Read Psalm 34:17, 19; 37:39-40; 91:3; 97:10. What theme runs through these verses that would help you deal as you ought with trials and sufferings?

Source: Grace to

6 Ways to be a Good Friend in Times of Grief

by Emily Maust Wood

Grief is hard. Even professionals trained to help people cope admit that they feel ill equipped from time to time. We weren't born knowing how to handle grief – we seem made for a life without it.

Even though there's no end to the list of ways to serve someone who's hurting, sometimes that intimidates us and cripples us from reaching out. But being a good friend through grief isn't exclusively the territory of those of us who are trained or especially talented at giving advice and organizing meal deliveries. With a few guidelines, it's something we all can do.

1. Listen without Judging or Advising

Nobody calls you at 3 a.m. for a pat answer. They're calling to know that someone's out there, in their loss, with them.

For now, be okay with not having an answer. Further, be okay with not giving an answer even if you think you have one. Don't tell them how they're feeling; let them tell you. Sometimes we steer clear of a friend in crisis because we don't know what to say, but unless their situation calls for immediate action, we can save our advice and anecdotes. No matter how stellar your stories might be, try letting them rest until another day and simply listen.

2. Validate the Experience of Grief

When a loved one dies, we assure the family, "You'll see her again!" When a friend goes through a bad breakup we say things like, "At least you didn't marry him." We dishonor their experience when we simplify in this way.

Because loss disturbs us so deeply, our impulse is to fill that awkward, empty space in sympathy cards and funeral homes and on the phone, when it feels like nothing else can be said but something should be, with things that sound to us like hope. We desperately want it to be easier for our friends, but we dishonor their grief when we say things like, "It could have been worse," and remind them to be thankful that it wasn't.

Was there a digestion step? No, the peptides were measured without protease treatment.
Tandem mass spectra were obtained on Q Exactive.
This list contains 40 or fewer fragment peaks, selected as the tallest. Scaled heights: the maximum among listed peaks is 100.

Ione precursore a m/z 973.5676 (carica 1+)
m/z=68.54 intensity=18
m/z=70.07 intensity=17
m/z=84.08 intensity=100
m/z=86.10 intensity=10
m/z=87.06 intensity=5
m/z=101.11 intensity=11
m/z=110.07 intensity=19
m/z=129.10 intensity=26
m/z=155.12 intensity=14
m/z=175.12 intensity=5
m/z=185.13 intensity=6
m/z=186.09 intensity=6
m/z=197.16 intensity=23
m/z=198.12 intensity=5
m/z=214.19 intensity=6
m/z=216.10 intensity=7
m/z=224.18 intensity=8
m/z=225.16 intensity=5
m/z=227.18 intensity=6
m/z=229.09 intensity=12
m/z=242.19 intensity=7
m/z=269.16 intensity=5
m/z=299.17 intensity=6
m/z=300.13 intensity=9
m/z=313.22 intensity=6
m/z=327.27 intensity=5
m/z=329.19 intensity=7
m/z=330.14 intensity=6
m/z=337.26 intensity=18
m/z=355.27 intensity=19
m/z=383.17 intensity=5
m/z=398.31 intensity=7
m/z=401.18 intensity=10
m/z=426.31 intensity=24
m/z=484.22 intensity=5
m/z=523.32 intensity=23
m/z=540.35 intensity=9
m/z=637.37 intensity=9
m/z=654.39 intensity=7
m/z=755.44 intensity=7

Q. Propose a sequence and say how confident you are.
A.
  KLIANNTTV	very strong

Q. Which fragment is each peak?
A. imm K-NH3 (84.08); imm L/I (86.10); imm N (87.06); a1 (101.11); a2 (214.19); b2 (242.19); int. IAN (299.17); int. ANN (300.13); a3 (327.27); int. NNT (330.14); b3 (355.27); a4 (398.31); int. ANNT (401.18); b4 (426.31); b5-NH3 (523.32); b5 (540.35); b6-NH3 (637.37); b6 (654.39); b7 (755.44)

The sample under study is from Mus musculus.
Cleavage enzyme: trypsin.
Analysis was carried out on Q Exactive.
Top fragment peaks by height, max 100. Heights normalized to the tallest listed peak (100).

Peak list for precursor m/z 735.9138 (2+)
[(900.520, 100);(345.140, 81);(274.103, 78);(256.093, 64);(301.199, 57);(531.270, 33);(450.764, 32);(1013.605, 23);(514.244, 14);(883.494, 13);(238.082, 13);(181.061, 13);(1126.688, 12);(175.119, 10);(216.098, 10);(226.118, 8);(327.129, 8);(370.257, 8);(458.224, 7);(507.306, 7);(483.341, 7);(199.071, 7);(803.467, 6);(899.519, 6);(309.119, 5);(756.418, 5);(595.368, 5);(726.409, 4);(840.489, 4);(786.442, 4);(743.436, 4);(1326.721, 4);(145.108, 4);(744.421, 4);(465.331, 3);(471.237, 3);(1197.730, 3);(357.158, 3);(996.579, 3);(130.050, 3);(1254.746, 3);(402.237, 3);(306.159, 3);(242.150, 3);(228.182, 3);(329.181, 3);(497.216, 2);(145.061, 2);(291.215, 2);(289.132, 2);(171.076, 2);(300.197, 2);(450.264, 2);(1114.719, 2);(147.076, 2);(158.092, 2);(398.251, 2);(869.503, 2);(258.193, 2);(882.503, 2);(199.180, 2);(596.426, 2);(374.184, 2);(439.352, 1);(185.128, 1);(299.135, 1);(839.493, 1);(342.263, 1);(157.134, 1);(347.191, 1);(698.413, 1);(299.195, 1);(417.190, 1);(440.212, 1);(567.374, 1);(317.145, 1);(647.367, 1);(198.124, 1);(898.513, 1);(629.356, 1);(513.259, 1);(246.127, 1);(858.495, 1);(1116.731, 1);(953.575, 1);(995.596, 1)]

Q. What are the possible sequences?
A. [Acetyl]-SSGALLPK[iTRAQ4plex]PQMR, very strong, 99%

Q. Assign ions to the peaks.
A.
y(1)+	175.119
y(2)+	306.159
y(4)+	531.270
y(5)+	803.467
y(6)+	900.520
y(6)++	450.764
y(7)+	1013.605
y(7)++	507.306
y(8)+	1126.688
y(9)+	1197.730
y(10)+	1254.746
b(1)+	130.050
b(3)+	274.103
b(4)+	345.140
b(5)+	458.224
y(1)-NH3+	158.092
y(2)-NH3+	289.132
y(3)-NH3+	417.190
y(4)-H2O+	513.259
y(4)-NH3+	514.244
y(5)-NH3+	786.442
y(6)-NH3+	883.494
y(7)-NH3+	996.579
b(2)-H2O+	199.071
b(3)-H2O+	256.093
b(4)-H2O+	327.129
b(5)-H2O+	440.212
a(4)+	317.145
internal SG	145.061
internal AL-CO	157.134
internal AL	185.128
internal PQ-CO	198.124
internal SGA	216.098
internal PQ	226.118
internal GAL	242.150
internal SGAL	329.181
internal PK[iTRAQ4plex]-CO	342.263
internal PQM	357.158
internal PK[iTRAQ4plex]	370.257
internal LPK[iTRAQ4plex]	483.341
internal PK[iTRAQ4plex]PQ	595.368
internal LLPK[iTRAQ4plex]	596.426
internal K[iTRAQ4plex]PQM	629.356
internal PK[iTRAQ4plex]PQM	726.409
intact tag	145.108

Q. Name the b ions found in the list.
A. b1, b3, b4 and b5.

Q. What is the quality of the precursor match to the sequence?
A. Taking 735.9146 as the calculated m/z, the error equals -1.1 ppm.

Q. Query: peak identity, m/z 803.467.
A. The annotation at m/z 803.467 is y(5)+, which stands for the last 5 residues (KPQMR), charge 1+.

It might be true that having bits of life untouched by loss will make recovery a little easier eventually. But right now, everything is touched by loss. What your friend needs in that moment is to face the loss squarely and to grieve it for what it is -- not to feel guilty for being unable to put a positive spin on the chaos.

3. Support the Process

Some people grieve by being quiet, contemplative, or withdrawn. Some people grieve by shouting unrepeatable things at the heavens. Both are okay, and both require safe places to express the grief. That first wave of grief doesn't show up in measured doses; it just hits you. To feel that is healthy – not something we should repress.

Minimizing, telling someone, "I wish you didn't feel so bad," heaps guilt on top of grief. It communicates that your comfort -and not your friend's healing- is your priority. Someone who respects your wish not to be made uncomfortable then has to choose whether to express this pain elsewhere or to hide it from you. Neither is a good way to keep a friend close.

These expressions of pain at seeing someone else's pain usually come from a place of empathy. It's natural to hurt when someone else hurts. It indicates that we're probably not sociopaths, which counts as a healthy thing in my book. The trouble comes when we take it a step further and impose our own personality, experience, and theories on grief on someone else.

You might be armed with resilience and a brilliant testimony and excellent theories on grief, but no one can perfectly guide anyone else's healing process. The best thing that you can do is simply stay beside them, supporting their unique process.